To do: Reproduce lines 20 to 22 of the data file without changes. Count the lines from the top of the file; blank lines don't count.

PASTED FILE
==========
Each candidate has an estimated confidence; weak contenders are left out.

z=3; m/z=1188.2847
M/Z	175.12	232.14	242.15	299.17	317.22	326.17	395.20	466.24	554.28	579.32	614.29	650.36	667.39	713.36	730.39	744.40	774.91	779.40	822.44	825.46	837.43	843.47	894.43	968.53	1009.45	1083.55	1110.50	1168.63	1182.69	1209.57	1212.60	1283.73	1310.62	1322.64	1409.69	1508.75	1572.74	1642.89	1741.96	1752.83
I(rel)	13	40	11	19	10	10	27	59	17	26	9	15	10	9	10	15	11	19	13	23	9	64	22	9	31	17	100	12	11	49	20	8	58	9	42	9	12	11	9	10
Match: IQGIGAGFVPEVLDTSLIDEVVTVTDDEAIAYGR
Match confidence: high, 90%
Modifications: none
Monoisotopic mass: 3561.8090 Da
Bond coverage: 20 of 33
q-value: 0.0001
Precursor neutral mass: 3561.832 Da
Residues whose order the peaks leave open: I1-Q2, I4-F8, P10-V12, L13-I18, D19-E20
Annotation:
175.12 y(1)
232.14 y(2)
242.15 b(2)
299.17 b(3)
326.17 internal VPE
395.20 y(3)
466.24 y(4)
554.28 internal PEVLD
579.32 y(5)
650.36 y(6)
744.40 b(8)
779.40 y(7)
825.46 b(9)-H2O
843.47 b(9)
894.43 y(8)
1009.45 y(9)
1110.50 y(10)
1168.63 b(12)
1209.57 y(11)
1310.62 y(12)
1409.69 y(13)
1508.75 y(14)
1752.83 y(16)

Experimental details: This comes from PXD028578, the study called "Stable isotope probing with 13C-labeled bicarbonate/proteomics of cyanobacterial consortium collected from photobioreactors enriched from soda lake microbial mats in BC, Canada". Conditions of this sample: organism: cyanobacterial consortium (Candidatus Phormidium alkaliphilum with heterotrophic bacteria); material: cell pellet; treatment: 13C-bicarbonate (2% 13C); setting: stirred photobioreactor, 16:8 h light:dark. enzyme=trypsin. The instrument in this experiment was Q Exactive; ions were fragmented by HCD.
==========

466.24 y(4)
554.28 internal PEVLD
579.32 y(5)